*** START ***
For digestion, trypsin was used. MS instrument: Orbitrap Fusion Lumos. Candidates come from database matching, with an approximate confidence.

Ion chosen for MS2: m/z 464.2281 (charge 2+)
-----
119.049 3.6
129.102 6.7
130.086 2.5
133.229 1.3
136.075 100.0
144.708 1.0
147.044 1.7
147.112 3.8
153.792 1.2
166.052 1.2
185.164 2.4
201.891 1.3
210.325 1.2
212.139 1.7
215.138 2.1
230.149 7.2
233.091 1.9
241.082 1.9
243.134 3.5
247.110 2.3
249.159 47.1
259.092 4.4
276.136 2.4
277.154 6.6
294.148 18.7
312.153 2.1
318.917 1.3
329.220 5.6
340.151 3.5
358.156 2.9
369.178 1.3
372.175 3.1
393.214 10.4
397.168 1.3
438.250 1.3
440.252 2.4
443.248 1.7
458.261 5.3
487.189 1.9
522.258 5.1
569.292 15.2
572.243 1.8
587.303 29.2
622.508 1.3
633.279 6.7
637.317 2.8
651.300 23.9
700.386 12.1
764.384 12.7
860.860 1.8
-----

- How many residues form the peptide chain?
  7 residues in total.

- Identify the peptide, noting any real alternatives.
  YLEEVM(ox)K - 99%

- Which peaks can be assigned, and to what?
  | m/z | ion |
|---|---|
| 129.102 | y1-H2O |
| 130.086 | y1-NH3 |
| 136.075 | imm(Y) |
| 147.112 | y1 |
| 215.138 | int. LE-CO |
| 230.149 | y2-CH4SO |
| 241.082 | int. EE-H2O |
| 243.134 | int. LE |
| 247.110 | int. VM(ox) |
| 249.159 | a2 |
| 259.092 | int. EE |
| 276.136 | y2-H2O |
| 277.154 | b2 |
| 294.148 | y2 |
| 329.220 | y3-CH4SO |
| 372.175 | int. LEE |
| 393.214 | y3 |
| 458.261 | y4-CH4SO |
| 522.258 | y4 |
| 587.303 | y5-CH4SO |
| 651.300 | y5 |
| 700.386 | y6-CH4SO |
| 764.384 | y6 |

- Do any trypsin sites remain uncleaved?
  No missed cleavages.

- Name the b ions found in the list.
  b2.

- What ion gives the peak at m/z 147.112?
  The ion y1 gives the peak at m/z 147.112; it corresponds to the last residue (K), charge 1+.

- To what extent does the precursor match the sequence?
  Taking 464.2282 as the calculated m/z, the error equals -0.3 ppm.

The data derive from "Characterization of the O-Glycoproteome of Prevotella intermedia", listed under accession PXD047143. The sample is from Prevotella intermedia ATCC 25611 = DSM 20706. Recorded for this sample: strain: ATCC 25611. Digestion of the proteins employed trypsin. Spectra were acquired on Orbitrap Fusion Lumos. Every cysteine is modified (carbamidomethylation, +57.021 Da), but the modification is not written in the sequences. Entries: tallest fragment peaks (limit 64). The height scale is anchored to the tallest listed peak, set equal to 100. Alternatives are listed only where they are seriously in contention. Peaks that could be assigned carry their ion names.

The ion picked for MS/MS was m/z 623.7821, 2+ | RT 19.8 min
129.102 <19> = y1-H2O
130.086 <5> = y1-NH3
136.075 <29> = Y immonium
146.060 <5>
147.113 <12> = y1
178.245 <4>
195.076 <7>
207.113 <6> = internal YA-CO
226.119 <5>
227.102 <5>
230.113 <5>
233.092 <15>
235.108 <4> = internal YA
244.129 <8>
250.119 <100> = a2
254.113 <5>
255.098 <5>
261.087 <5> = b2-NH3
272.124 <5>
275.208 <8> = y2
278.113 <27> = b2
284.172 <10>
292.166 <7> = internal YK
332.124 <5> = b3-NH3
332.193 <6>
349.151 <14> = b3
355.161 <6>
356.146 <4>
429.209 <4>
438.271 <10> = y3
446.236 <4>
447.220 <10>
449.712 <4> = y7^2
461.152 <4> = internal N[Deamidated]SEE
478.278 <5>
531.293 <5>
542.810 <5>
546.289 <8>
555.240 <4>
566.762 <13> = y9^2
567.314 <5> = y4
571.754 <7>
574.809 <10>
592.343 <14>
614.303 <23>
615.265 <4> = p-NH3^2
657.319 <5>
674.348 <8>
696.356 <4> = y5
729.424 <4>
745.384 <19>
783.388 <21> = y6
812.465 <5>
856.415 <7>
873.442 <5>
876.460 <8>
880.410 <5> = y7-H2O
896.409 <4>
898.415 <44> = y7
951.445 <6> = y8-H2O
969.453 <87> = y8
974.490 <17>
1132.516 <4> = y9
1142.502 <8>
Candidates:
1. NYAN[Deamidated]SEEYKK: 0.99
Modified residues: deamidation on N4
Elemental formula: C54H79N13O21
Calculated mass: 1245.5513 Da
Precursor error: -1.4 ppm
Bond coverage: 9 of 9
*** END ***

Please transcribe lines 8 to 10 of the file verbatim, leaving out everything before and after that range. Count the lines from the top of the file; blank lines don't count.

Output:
136.075 100.0
144.708 1.0
147.044 1.7